Join Date: Feb 2006
Location: Mid Norfolk
Thanked 113 Times in 99 Posts
Living down a country lane in a little village in mid-Norfolk, we often got outages of power and of telecommunications. Nothing we could do about the power other than wait (5 days once!), but imagine my frustrations when I used to ring BT to tell them that my line was "down". Pre-mobile phones it was a case of drive to my daughter's house and go through the system, which didn't like me trying to relate a problem to a different line number. It always happened when it was windy.
With a mobile, I probably spent 2y telling them that my line had an intermittent fault and the answer was always "it's OK; we've just tested it". YES, that's because it's intermittent! So they would promise to put an automatic checker on it and get back after 5 days to let me know if there's been a fault. But they invariably rang within 48h to say that all was well and "couldn't" extend the testing period.
Alternatively I would be ringing BT on my landline and I'd be on hold or going through their automated messaging system when the line would go dead and, of course, my complaint never got through.
But one Saturday night the wind was howling, the internet kept going off (because that was usually "on", unlike a phone call which would just be an occasional event) and I managed to get an operator (in India) for a sufficiently long period to give him my mobile number. He did one test and said everything was ok then suddenly got cut off: he rang back on my mobile, agreed that there was a problem and booked a visit for a couple of days time.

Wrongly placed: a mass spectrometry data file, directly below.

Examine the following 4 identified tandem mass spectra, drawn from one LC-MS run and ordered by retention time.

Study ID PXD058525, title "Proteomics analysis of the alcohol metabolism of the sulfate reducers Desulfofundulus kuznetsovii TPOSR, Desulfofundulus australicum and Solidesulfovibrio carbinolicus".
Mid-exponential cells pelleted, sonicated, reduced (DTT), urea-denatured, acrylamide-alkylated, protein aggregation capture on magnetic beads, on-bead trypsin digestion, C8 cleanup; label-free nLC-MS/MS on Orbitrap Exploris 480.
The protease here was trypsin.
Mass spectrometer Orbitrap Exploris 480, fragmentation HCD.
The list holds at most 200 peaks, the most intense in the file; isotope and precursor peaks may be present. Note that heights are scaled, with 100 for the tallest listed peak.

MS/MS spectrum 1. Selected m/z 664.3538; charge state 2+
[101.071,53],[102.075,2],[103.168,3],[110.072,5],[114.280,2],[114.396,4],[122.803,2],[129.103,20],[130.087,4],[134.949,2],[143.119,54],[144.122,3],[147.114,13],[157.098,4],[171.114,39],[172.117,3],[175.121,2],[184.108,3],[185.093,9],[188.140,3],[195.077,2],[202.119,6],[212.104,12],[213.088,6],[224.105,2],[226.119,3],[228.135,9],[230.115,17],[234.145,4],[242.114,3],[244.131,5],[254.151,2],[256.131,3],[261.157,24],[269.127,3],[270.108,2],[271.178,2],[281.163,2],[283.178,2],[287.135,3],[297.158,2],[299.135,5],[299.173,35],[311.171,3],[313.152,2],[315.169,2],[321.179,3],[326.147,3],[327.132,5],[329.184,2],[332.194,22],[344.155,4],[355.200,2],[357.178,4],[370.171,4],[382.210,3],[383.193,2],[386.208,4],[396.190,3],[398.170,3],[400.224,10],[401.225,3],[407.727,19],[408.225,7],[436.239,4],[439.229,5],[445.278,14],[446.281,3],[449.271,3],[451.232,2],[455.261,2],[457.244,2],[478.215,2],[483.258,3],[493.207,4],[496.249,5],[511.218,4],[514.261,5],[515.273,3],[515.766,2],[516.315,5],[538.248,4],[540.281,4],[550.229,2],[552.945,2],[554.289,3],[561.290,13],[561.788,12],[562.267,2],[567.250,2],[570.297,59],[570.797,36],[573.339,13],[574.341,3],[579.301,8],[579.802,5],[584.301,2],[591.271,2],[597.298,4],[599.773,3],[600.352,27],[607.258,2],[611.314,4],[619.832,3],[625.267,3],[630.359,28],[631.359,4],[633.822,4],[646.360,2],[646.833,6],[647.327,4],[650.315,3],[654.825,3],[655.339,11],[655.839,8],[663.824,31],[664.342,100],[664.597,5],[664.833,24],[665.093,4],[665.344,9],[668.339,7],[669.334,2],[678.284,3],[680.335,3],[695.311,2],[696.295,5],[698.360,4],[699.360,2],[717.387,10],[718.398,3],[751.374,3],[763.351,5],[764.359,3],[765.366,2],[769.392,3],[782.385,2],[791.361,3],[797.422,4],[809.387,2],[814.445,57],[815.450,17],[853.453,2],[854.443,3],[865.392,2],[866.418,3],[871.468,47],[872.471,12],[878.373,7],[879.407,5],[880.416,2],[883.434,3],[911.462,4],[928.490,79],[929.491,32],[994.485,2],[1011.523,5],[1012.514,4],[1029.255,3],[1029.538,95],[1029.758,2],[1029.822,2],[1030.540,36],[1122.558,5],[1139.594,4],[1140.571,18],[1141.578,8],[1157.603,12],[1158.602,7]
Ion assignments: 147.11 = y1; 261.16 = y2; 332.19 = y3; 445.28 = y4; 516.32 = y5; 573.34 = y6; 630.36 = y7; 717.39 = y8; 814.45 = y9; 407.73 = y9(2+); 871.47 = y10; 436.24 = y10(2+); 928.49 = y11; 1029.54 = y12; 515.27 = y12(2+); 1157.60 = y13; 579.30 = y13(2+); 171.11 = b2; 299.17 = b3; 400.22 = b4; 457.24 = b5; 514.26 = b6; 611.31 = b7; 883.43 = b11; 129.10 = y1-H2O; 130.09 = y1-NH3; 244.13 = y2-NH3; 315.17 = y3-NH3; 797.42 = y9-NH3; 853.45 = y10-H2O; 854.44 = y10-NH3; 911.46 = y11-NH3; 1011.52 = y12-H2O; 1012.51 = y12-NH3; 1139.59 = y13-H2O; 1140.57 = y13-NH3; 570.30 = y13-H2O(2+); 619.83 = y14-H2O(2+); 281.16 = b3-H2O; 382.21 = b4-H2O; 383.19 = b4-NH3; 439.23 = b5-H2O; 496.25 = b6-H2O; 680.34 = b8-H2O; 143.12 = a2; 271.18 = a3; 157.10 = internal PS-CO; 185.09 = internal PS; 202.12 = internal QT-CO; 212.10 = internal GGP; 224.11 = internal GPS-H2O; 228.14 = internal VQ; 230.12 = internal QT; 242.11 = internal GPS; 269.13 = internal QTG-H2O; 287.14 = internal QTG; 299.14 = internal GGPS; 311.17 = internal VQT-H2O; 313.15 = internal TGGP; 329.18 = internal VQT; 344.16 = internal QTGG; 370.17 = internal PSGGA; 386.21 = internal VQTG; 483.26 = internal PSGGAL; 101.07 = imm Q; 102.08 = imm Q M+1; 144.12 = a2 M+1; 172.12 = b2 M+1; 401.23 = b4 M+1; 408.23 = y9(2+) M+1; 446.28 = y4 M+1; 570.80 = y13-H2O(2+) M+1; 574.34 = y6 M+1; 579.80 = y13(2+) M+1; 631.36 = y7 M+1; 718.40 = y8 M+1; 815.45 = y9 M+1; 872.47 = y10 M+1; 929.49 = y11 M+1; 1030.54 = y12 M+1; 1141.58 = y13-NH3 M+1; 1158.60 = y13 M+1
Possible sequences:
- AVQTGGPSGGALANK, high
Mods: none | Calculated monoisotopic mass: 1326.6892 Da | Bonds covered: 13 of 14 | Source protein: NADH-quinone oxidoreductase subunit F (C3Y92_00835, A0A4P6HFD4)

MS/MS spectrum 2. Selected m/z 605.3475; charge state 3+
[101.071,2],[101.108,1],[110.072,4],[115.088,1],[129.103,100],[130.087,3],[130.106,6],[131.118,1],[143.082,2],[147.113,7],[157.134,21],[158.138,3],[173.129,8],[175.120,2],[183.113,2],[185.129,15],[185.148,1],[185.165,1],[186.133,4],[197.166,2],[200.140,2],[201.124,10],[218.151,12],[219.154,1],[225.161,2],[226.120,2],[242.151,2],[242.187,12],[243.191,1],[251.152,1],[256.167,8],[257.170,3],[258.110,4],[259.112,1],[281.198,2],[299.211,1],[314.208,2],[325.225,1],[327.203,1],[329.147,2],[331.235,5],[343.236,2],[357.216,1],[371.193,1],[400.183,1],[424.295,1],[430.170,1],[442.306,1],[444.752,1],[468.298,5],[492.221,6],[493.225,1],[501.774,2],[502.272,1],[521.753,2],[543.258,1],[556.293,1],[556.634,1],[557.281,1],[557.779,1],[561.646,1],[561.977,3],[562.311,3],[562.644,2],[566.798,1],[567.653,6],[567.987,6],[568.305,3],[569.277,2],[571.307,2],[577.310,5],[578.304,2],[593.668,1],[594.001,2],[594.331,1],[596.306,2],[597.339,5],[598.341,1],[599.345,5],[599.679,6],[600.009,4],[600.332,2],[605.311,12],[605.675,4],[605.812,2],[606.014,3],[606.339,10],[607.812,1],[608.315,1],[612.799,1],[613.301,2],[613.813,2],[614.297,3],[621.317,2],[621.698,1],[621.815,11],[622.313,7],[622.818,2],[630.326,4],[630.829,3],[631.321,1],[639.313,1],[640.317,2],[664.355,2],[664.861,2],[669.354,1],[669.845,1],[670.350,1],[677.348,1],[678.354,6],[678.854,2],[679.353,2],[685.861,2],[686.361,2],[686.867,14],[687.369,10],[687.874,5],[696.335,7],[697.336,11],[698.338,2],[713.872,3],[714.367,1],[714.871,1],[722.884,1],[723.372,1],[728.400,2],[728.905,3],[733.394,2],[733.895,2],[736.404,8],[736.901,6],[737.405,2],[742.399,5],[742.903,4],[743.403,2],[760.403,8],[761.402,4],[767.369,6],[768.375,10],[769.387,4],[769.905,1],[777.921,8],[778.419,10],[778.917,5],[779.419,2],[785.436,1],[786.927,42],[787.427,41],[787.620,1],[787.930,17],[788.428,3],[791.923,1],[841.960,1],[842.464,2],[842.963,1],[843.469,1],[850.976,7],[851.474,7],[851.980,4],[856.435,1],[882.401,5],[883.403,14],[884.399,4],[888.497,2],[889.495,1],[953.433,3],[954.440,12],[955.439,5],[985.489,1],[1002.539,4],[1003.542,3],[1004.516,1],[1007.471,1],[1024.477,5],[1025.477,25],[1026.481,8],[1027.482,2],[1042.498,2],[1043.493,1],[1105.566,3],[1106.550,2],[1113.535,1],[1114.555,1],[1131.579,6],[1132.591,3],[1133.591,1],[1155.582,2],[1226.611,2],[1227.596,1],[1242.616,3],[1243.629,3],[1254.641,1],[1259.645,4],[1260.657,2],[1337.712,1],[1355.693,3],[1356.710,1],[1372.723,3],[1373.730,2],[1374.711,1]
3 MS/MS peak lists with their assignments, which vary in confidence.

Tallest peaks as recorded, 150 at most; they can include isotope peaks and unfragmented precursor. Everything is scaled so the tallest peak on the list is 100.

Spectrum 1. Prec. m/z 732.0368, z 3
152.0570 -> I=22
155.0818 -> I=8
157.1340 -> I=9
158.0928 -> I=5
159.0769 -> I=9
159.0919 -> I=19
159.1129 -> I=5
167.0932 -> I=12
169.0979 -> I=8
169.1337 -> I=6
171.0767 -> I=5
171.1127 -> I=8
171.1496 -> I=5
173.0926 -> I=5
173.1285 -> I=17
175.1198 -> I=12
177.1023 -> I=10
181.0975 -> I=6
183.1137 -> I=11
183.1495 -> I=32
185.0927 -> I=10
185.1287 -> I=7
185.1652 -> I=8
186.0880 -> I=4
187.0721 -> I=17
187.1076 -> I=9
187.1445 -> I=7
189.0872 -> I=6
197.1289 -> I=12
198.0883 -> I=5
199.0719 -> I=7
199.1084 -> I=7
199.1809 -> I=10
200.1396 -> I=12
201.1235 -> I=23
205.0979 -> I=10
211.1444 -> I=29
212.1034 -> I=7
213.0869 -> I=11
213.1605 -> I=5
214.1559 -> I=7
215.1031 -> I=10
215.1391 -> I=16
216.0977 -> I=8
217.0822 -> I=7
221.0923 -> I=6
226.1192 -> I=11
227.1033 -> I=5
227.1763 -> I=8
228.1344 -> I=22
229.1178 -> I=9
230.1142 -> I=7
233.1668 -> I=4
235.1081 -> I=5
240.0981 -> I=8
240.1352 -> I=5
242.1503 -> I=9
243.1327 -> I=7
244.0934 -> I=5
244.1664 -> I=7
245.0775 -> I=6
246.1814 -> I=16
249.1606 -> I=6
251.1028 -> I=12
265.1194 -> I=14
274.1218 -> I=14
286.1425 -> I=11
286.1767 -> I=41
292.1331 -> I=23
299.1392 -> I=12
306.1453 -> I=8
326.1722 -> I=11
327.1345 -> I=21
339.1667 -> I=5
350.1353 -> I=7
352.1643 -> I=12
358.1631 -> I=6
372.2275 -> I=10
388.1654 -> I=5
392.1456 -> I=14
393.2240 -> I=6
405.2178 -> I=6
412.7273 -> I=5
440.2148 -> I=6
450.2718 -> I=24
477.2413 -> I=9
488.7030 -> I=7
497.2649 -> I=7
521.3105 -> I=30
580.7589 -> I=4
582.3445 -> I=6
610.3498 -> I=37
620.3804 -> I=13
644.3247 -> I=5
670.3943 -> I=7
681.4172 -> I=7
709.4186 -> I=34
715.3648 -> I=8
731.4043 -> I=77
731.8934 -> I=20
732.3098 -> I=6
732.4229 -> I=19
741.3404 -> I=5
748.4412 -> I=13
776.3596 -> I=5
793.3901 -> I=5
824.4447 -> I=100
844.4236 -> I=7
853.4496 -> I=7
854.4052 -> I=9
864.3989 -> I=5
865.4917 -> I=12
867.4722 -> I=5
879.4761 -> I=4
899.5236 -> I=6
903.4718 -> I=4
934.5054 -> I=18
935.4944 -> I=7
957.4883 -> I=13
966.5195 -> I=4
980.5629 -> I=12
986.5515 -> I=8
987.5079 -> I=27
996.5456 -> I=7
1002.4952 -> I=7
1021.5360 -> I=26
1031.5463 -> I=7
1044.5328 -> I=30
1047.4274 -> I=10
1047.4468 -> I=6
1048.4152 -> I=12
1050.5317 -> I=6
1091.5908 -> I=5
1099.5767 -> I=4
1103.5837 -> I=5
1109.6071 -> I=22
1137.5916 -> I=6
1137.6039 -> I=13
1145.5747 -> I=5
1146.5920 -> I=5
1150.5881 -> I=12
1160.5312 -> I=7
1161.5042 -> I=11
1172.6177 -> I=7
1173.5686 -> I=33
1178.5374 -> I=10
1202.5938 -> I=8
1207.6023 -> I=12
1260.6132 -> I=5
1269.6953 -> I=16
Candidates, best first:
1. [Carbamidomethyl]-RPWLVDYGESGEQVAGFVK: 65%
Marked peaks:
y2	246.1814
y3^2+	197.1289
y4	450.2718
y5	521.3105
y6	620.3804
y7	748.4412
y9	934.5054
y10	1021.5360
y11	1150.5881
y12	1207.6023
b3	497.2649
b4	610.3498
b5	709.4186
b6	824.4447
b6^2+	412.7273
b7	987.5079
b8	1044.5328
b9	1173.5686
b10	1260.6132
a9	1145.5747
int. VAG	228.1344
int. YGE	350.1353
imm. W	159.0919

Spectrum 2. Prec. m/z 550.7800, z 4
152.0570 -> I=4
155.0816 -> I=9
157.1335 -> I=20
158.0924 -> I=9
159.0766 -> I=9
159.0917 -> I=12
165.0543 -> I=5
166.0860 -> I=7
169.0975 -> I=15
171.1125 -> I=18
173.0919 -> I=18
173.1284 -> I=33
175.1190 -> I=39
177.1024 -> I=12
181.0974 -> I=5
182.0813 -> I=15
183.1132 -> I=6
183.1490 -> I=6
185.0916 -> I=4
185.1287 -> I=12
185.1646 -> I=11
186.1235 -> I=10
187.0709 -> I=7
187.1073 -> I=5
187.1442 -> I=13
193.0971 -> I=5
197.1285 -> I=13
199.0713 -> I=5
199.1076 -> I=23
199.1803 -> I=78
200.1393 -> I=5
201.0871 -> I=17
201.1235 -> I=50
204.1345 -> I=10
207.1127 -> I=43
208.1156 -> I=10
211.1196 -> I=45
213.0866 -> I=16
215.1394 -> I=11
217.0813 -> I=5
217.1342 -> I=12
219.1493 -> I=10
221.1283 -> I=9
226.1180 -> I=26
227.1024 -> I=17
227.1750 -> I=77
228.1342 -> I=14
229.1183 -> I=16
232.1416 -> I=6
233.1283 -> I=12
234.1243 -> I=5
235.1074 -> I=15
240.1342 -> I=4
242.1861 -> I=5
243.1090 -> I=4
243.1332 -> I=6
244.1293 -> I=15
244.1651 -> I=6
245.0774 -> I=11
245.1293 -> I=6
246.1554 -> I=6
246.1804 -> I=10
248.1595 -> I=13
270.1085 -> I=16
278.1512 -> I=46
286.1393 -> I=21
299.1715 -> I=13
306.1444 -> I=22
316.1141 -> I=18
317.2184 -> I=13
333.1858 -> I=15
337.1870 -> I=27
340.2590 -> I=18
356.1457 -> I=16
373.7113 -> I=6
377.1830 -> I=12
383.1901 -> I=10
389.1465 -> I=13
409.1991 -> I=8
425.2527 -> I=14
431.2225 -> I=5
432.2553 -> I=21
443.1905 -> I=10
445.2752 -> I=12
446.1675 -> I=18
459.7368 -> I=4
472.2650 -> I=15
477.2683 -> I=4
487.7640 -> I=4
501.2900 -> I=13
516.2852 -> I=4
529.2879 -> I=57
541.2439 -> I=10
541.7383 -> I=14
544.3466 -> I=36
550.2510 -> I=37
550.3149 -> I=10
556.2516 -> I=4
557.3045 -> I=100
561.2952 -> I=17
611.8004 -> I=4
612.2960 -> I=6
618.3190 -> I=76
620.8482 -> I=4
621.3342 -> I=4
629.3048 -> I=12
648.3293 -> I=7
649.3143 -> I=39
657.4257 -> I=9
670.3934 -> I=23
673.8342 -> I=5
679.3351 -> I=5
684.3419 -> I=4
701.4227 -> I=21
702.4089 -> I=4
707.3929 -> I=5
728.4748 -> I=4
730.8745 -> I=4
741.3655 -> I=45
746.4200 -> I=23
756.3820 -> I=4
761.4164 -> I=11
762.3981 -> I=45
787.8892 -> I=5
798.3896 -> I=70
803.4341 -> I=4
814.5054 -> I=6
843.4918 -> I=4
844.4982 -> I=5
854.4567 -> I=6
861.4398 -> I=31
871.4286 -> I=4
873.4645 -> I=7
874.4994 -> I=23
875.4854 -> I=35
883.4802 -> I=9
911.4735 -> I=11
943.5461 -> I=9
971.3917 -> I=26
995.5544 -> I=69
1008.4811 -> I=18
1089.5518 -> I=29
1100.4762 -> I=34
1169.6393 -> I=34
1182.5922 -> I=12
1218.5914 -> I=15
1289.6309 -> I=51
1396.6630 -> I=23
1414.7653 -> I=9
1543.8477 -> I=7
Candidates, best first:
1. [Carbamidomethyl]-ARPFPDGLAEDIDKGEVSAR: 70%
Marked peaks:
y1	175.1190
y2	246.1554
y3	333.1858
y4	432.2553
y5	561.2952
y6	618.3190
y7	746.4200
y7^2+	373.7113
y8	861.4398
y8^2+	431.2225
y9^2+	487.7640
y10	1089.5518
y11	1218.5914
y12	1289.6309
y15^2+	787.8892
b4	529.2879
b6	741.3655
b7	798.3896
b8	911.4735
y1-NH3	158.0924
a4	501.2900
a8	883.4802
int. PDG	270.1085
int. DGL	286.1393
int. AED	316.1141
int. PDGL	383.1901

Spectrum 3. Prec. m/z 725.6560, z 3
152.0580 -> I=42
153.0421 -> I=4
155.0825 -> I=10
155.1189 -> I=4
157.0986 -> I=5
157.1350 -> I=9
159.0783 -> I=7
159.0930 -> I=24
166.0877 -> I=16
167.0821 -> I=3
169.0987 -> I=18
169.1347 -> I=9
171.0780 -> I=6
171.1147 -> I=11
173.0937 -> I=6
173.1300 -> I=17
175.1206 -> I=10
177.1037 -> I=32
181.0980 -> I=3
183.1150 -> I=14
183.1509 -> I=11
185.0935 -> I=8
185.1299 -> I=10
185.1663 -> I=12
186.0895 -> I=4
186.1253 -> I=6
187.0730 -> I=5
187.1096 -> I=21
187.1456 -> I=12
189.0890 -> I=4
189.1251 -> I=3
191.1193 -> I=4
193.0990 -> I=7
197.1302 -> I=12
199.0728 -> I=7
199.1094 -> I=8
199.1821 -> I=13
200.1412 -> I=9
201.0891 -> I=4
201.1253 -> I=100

'Twas on a Monday morning that the "apprentice" came to call: surprise, surprise, he couldn't find anything wrong. He insisted on testing the wires inside my house and said I'd be charged £125 if there wasn't a fault. Too much of a jobsworth to check the info from India so he left after 20 minutes and told me to expect a hefty bill.
After a couple of calls to BT: 'twas on a Wednesday morning that the "technician" came to call: he rechecked the house wiring, looked at the line which crossed my garden and the lane before deciding that there was probably "something wrong" up in the trees or on the poles. Unfortunately, he wasn't "qualified" to climb poles so I would have to wait for a specialist.
'Twas on a Friday morning that the "engineer" came to call: he accepted the information that the house was sound, shinned up a couple of the poles and decided that a tree branch was growing around the cable and pulling on the wire connection at one of the poles: no wind and it was OK but with sufficient strain the connection faltered. Within an hour he had collected a cherry-picker from the depot, organised another colleague and over the rest of the morning they replaced a couple of hundred metres of cable. All has been well ever since!
Good luck with your problem - Gordon